August 1, 2023
If you love sport and want to make a career out of it, then become a sports therapist: it’s an excellent way for you to do something you enjoy and make some money out of it at the same time.
Sports therapy isn’t just limited to working for professional teams and athletes: there are plenty of members of the public and amateur competitors who can benefit from treatment, too. This means there’s a huge range of opportunities open to you if you want to turn it into a career, whether you want to become a sports therapist that works for someone, or branch out on your own.
In this guide, we’ll tell you all the basics you need to know on how to become a sports therapist: the types of treatments to provide, the jobs and business models available to you, and how much you can potentially earn.
There are two major variations in sports therapy: the type of work and treatments that you deliver day-to-day, and where you’ll be working from.
Your normal duties could involve any or all of the following (and is by no means an exhaustive list!): examining injuries and diagnosing issues; planning out programmes and timescales for treatment; administering a range of treatments including massage, manipulation, electrotherapy and more; and work out how long it will take someone to regain full fitness.
You should also remember that there will be paperwork to fill in, too: for example, your treatment may well require a client’s medical records to be updated. In any case, you will certainly want to keep your own records on the treatments you have administered, and allow your clients to keep track of their progress.
Most people naturally think of a sports therapist working in a studio or specialist fitness centre, but this doesn’t necessarily have to be the case. You might find yourself working in a hospital (either NHS or private), out on a sports field during the game, or as part of the back-up crew at a mass participation event like a marathon. Naturally, this means that if you want to become a sports therapist, you should be prepared to work in all kinds of environments, both indoors and outdoors, and at unsociable hours.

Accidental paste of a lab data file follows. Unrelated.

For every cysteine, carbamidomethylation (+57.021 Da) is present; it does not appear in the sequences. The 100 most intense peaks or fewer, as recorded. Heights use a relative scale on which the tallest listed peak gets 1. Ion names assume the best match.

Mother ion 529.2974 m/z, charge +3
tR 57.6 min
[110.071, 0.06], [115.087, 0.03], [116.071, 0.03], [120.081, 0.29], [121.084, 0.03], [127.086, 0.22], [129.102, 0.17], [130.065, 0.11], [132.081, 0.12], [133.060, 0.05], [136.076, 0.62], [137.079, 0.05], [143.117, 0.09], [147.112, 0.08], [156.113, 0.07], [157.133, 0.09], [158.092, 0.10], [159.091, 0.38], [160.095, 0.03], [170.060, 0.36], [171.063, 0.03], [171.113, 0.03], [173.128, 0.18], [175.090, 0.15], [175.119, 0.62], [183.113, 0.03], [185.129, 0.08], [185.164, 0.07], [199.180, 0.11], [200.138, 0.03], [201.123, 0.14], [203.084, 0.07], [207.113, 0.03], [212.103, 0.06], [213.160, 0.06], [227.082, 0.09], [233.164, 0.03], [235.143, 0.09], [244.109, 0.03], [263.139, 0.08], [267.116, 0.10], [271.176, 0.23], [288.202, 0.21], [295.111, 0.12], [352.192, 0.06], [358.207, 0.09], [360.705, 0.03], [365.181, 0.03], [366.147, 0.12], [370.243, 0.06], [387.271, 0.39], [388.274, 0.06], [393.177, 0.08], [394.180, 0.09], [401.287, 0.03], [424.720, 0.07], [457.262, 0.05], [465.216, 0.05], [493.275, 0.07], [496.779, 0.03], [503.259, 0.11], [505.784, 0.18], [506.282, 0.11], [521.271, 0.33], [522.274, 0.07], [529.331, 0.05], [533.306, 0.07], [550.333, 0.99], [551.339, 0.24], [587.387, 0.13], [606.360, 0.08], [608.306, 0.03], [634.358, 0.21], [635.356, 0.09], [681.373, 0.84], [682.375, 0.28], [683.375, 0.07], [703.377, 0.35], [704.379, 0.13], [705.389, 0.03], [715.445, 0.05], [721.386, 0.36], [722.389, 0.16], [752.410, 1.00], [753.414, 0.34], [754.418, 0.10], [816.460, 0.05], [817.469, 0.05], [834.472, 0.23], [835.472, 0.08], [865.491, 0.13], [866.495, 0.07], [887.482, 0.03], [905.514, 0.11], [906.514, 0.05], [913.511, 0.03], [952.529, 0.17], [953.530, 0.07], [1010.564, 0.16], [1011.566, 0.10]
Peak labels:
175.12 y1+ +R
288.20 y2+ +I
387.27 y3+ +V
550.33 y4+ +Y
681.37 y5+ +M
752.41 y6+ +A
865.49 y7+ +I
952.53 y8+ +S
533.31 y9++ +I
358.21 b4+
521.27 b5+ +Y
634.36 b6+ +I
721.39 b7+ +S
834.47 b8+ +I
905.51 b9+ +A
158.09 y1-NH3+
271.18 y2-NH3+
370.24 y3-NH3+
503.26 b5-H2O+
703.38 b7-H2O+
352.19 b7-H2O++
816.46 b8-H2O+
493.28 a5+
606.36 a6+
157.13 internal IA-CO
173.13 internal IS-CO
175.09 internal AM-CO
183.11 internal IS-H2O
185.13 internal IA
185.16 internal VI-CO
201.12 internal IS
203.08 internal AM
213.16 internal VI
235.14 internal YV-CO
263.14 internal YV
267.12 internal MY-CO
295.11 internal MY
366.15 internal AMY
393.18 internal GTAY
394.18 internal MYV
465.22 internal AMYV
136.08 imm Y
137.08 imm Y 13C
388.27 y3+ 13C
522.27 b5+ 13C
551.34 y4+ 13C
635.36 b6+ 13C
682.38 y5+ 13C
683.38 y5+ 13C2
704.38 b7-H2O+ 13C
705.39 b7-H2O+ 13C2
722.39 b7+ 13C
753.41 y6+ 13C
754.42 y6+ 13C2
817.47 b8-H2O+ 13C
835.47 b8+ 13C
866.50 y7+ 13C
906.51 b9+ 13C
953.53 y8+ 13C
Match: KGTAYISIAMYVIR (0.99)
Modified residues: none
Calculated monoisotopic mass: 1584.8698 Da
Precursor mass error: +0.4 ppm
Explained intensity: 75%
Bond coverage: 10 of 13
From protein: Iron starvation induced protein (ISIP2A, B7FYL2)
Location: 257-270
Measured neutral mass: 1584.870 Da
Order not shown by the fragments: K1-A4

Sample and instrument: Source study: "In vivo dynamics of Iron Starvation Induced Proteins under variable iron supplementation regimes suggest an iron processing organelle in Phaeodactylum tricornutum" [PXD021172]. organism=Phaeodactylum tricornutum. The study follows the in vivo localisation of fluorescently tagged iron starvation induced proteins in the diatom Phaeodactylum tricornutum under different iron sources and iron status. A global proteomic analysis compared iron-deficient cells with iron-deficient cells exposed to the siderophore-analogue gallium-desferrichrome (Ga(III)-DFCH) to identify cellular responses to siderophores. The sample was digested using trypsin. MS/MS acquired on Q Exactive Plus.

The first thing to say is that you will definitely need some qualifications of a good standard if you want to become a sports therapist. However, there are multiple routes you can take to get the credentials that employers, clients and health bodies will be looking for.
If you decide to take the university route, then look for degrees in Physiotherapy, and make sure that your chosen course is approved by the Chartered Society of Physiotherapy (CSP). There is also the option of taking a postgraduate course if you have an undergraduate degree in something related like Sports Science or Biological Science. Be aware, though, that you may well need a first or upper-second class degree in order to qualify for the postgrad course.
If the university route isn’t available to you, then you can explore getting a degree apprenticeship and gain the skills and qualifications you need on the job, instead. These typically take around four years to complete, but give you the chance to work and gain relevant experience at the same time. Ideally, you’ll need two or three good A Levels to qualify for a physiotherapy apprenticeship, and one of them should be in Biology.
In either of the above cases, don’t neglect the value of volunteering to gain extra experience and improve your suitability for the courses. These can be in any healthcare or personal care role, and it’s also worth looking for work placements in private clinics, local sports teams or even nursing homes.